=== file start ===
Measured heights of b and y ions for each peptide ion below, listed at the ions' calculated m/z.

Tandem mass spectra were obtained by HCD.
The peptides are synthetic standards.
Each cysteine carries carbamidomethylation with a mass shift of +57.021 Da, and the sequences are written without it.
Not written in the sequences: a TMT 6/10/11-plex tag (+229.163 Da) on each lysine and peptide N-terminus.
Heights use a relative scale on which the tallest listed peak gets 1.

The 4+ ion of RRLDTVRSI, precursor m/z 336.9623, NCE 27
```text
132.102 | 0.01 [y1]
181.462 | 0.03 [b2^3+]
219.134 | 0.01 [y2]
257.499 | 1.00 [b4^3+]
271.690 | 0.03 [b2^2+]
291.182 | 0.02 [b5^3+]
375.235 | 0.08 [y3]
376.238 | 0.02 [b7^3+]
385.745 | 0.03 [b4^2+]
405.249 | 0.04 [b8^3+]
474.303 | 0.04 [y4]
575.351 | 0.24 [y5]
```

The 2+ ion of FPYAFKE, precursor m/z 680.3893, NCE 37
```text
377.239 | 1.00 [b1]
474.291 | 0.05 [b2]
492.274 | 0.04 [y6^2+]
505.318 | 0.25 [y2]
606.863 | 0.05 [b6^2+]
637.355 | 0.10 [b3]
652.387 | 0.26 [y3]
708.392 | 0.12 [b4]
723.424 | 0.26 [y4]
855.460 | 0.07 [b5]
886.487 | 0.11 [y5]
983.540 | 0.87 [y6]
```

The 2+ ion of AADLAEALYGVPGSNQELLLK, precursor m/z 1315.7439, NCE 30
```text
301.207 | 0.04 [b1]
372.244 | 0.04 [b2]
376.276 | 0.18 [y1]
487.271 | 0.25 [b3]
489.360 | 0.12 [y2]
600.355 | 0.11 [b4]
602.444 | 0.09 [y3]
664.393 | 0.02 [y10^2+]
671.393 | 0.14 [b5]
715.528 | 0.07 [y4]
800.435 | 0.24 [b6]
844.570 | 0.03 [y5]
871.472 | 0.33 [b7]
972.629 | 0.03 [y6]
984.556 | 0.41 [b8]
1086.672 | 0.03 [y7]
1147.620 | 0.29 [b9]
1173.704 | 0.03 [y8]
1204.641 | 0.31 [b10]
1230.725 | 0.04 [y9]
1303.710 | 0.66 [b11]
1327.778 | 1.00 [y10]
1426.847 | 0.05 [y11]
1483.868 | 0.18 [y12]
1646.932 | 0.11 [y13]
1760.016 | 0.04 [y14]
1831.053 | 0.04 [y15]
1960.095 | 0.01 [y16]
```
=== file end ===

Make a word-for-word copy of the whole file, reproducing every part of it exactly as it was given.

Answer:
Measured heights of b and y ions for each peptide ion below, listed at the ions' calculated m/z.

Tandem mass spectra were obtained by HCD.
The peptides are synthetic standards.
Each cysteine carries carbamidomethylation with a mass shift of +57.021 Da, and the sequences are written without it.
Not written in the sequences: a TMT 6/10/11-plex tag (+229.163 Da) on each lysine and peptide N-terminus.
Heights use a relative scale on which the tallest listed peak gets 1.

The 4+ ion of RRLDTVRSI, precursor m/z 336.9623, NCE 27
```text
132.102 | 0.01 [y1]
181.462 | 0.03 [b2^3+]
219.134 | 0.01 [y2]
257.499 | 1.00 [b4^3+]
271.690 | 0.03 [b2^2+]
291.182 | 0.02 [b5^3+]
375.235 | 0.08 [y3]
376.238 | 0.02 [b7^3+]
385.745 | 0.03 [b4^2+]
405.249 | 0.04 [b8^3+]
474.303 | 0.04 [y4]
575.351 | 0.24 [y5]
```

The 2+ ion of FPYAFKE, precursor m/z 680.3893, NCE 37
```text
377.239 | 1.00 [b1]
474.291 | 0.05 [b2]
492.274 | 0.04 [y6^2+]
505.318 | 0.25 [y2]
606.863 | 0.05 [b6^2+]
637.355 | 0.10 [b3]
652.387 | 0.26 [y3]
708.392 | 0.12 [b4]
723.424 | 0.26 [y4]
855.460 | 0.07 [b5]
886.487 | 0.11 [y5]
983.540 | 0.87 [y6]
```

The 2+ ion of AADLAEALYGVPGSNQELLLK, precursor m/z 1315.7439, NCE 30
```text
301.207 | 0.04 [b1]
372.244 | 0.04 [b2]
376.276 | 0.18 [y1]
487.271 | 0.25 [b3]
489.360 | 0.12 [y2]
600.355 | 0.11 [b4]
602.444 | 0.09 [y3]
664.393 | 0.02 [y10^2+]
671.393 | 0.14 [b5]
715.528 | 0.07 [y4]
800.435 | 0.24 [b6]
844.570 | 0.03 [y5]
871.472 | 0.33 [b7]
972.629 | 0.03 [y6]
984.556 | 0.41 [b8]
1086.672 | 0.03 [y7]
1147.620 | 0.29 [b9]
1173.704 | 0.03 [y8]
1204.641 | 0.31 [b10]
1230.725 | 0.04 [y9]
1303.710 | 0.66 [b11]
1327.778 | 1.00 [y10]
1426.847 | 0.05 [y11]
1483.868 | 0.18 [y12]
1646.932 | 0.11 [y13]
1760.016 | 0.04 [y14]
1831.053 | 0.04 [y15]
1960.095 | 0.01 [y16]
```